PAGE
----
Although the American Cancer Society reports that death from cancer has dropped slightly between 2007 and 2016, they also estimate that 1,762,450 new cancer cases and 606,880 cancer deaths are projected to occur in the United States in 2019. So while there is so9me qualified good news, cancer is still, sadly, a common fact of life.
But what if you could reduce that risk even more? Aside from obvious lifestyle changes like quitting smoking, watching alcohol intake, and eating a healthy diet, a regular regimen of ginseng supplementation may push the odds in your favor.
Considered by traditional practitioners to be a panacea – literally, a “cure all” – for thousands of years, a review of ginseng consumption and cancer risk shows that millennia of accumulated wisdom is probably right.
After examining clinical studies, researchers determined that individuals who consume ginseng have an overall 16 percent reduced risk of developing cancer, regardless of type.
The reason that ginseng is so adept at fighting cancer is because of its compounds called “ginsenosides.” These natural constituents work along a number of pathways to inhibit tumor growth and kill already-established tumors. And because they use more than one mechanism of action, tumors have a tough time developing resistance.
While ginsenosides are one of the major beneficial compounds from ginseng, it’s important to seek the best from the botanical before you add it to your regimen. Common or “classic” ginsenosides can be difficult for the body to absorb. The most absorbable forms of ginsenosides are a special class called “noble ginsenosides.” They are present in ginseng, but in small amounts. But most often, noble ginsenosides are created in the digestive tract, formed by common ginsenosides.
However, you can select ginseng supplements that are specially cultivated to already have high levels of noble ginsenosides. Aside from the right compounds, you also want to select ginseng that isn’t exposed to pesticides, soil-borne toxins, or processed with loads of chemicals, either. Be careful about the ginseng you choose, and it may help you stay healthier, happier, and cancer-free.
Jin X, Che DB, Zhang ZH, Yan HM3, Jia ZY, Jia XB. Ginseng consumption and risk of cancer: A meta-analysis. J Ginseng Res. 2016 Jul;40(3):269-77.
BACKGROUND: The findings of currently available studies are not consistent with regard to the association between the risk of cancer and ginseng consumption. Therefore, we aimed to evaluate this association by conducting a meta-analysis of different studies.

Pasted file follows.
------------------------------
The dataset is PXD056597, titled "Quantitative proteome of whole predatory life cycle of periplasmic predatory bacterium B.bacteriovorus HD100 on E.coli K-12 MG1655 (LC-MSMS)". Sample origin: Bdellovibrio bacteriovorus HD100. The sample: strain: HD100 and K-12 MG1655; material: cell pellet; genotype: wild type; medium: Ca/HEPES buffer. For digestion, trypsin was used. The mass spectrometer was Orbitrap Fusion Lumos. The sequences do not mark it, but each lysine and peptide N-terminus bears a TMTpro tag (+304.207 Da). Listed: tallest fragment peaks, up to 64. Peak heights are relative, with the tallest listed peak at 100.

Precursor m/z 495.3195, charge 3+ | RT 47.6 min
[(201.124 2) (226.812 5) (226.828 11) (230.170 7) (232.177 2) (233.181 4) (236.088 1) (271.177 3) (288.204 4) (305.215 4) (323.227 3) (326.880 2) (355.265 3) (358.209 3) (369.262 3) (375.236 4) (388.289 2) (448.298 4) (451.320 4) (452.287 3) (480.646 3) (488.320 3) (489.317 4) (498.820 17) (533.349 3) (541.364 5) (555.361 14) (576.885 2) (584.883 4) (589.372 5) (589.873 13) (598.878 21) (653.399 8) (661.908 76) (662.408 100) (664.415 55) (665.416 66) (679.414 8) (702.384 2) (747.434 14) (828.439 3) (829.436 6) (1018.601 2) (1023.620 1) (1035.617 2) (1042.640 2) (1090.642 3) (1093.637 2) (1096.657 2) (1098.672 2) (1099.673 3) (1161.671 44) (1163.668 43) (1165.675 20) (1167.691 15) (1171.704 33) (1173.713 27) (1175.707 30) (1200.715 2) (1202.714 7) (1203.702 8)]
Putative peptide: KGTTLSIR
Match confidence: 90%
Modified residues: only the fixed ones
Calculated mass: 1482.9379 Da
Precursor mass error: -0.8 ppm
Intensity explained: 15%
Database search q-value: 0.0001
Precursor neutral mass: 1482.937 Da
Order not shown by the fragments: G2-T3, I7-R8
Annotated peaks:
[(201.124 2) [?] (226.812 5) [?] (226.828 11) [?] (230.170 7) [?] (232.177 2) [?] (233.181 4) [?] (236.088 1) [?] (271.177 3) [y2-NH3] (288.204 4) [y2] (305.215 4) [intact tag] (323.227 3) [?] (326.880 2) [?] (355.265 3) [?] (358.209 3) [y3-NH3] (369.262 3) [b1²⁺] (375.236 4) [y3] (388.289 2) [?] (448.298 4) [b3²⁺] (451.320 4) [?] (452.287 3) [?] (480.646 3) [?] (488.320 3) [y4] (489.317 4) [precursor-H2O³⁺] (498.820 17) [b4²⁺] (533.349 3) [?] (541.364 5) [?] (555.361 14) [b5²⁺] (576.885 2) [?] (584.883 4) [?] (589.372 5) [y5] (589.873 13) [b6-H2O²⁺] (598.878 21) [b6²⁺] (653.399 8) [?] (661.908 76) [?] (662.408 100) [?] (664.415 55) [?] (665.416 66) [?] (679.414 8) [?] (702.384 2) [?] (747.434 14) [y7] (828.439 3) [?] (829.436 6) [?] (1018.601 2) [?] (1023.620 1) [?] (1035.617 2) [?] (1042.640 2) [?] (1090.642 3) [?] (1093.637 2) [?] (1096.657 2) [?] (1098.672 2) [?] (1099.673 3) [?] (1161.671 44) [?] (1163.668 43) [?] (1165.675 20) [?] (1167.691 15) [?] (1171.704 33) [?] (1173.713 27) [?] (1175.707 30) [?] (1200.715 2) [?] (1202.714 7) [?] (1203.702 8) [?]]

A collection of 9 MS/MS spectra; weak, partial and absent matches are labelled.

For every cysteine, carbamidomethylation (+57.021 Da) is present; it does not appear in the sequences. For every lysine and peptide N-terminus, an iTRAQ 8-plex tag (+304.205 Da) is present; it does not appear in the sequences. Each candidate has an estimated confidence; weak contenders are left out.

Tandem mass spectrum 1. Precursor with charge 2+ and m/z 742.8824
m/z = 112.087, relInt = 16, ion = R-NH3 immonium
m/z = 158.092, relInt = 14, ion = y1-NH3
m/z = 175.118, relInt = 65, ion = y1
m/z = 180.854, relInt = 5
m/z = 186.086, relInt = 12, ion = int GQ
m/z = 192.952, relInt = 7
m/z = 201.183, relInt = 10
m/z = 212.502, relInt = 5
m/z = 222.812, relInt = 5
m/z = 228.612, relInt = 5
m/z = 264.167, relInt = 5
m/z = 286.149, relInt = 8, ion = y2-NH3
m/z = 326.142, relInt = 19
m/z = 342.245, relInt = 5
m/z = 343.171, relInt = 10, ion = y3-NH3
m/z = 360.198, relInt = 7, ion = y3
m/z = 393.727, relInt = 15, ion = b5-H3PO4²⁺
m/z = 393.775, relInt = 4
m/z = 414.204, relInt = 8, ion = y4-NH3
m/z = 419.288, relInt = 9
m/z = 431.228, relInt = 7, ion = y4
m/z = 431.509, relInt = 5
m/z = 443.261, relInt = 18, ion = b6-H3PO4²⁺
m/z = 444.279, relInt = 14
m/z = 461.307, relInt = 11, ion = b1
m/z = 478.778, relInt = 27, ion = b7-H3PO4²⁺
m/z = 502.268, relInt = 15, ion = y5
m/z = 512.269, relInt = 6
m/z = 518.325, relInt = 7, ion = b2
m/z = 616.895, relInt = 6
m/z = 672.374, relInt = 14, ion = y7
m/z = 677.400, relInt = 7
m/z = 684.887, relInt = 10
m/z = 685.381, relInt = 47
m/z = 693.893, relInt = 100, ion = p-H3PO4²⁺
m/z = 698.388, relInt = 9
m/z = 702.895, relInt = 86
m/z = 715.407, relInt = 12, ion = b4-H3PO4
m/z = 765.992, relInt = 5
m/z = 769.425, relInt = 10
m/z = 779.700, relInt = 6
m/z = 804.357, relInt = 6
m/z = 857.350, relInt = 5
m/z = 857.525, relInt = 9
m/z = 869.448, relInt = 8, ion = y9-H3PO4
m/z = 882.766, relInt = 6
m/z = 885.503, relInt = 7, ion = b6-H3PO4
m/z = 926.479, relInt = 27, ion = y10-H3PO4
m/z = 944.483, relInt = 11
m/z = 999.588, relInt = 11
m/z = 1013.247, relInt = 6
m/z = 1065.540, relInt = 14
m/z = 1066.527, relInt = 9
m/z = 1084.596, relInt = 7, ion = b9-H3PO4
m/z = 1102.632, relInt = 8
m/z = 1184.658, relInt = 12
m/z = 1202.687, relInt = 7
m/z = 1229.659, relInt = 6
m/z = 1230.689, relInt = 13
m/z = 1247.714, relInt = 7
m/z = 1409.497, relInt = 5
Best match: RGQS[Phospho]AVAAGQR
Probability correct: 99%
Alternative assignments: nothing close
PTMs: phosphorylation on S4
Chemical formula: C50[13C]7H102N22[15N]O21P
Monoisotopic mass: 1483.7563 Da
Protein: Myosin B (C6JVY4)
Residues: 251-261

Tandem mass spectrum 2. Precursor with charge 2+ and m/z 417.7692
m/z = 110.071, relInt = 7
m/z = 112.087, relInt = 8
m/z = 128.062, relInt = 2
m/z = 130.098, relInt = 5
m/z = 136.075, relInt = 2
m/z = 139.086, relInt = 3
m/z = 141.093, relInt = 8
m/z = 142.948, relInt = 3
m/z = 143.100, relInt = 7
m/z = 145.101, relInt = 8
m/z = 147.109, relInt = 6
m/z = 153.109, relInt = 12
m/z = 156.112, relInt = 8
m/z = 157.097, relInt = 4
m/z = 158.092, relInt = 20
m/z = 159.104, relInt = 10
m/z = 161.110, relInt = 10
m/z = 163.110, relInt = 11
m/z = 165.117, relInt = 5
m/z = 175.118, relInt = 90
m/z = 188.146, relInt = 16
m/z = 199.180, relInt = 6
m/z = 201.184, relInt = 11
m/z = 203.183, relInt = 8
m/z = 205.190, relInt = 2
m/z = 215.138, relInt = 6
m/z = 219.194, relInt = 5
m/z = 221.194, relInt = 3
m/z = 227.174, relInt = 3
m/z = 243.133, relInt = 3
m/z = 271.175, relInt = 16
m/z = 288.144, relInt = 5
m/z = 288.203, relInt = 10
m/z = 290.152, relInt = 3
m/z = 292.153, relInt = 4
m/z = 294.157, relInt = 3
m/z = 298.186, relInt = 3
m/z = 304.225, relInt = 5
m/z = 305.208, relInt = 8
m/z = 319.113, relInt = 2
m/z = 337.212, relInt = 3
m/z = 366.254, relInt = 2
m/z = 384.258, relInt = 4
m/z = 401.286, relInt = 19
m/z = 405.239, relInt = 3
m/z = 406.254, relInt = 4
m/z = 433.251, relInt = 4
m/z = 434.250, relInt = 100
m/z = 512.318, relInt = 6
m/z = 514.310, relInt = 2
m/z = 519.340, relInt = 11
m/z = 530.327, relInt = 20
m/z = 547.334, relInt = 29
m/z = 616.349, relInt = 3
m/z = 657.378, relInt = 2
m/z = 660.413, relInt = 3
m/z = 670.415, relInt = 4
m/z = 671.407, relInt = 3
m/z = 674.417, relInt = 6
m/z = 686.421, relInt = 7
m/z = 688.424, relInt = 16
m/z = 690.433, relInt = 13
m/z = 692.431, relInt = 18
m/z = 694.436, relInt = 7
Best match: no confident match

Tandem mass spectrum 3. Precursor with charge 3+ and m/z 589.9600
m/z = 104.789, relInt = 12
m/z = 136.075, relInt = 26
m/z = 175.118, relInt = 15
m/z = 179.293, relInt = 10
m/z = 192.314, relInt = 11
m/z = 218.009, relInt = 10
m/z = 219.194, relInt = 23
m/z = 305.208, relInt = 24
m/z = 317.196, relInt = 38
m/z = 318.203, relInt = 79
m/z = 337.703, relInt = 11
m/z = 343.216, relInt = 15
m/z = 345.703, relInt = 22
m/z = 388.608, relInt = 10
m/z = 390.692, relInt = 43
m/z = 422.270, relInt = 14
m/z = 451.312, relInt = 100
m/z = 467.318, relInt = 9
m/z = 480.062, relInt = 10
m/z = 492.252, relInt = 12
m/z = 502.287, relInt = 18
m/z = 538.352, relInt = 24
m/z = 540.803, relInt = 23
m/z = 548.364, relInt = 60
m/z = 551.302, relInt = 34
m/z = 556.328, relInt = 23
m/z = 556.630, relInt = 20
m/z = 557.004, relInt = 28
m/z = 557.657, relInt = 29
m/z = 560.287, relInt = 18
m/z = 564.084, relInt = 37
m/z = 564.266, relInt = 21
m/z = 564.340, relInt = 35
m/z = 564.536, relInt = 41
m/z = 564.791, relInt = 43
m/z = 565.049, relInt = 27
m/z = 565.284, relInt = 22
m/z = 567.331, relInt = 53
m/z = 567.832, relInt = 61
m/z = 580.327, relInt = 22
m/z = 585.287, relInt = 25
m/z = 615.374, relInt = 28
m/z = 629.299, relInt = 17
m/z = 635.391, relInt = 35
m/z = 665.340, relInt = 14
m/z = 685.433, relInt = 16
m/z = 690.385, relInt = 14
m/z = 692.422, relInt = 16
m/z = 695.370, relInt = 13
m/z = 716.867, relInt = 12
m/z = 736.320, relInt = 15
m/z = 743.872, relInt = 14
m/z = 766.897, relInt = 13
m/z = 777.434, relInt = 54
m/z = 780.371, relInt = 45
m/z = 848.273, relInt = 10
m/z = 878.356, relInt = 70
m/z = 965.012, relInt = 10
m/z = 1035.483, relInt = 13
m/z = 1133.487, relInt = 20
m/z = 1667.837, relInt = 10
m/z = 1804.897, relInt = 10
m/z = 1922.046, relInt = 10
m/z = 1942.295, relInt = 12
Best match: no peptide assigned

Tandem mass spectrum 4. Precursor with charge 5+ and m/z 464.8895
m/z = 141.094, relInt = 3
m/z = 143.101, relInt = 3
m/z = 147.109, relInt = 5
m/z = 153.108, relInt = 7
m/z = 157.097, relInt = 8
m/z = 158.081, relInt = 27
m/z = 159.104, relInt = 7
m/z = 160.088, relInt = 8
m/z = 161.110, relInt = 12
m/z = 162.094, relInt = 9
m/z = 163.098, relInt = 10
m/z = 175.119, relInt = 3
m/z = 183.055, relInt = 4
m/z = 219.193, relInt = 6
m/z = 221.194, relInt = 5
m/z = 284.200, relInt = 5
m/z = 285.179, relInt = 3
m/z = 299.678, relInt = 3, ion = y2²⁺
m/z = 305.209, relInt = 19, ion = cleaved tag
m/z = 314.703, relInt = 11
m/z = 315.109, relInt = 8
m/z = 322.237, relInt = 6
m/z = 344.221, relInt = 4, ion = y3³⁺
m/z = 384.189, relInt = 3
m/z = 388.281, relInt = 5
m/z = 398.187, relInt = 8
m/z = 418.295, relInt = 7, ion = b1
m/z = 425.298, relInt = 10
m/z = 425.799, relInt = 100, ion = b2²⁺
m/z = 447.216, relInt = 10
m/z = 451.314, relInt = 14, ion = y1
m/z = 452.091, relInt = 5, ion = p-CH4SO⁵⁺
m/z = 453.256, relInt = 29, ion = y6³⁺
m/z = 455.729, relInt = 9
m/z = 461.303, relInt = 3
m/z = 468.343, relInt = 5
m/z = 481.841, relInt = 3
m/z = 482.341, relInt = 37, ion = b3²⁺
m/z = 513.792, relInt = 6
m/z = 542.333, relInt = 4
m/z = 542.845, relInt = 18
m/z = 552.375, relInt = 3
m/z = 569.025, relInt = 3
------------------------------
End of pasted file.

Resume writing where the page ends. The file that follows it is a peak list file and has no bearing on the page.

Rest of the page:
METHODS: To systematically evaluate the effect of ginseng consumption on cancer incidence, six databases were searched, including PubMed, Ovid Technologies, Embase, The Cochrane Library, China National Knowledge Infrastructure, and Chinese VIP Information, from 1990 to 2014. Statistical analyses based on the protocol employed for a systematic review were conducted to calculate the summary relative risks (RRs) and 95% confidence intervals (CIs).
RESULTS: We identified nine studies, including five cohort studies, three case-control studies, and one randomized controlled trial, evaluating the association between ginseng consumption and cancer risk; these studies involved 7,436 cases and 334,544 participants. The data from the meta-analysis indicated a significant 16% lower risk of developing cancer in patients who consumed ginseng (RR = 0.84, 95% CI = 0.76-0.92), with evidence of heterogeneity (p = 0.0007, I (2) = 70%). Stratified analyses suggested that the significant heterogeneity may result from the incidence data for gastric cancer that were included in this study. Publication bias also showed the same result as the stratified analyses. In addition, subgroup analyses for four specific types of cancer (colorectal cancer, lung cancer, gastric cancer, and liver cancer) were also performed. The summary RRs for ginseng intake versus no ginseng consumption were 0.77 for lung cancer, 0.83 for gastric cancer, 0.81 for liver cancer, and 0.77 for colorectal cancer.
CONCLUSION: The findings of this meta-analysis indicated that ginseng consumption is associated with a significantly decreased risk of cancer and that the effect is not organ specific.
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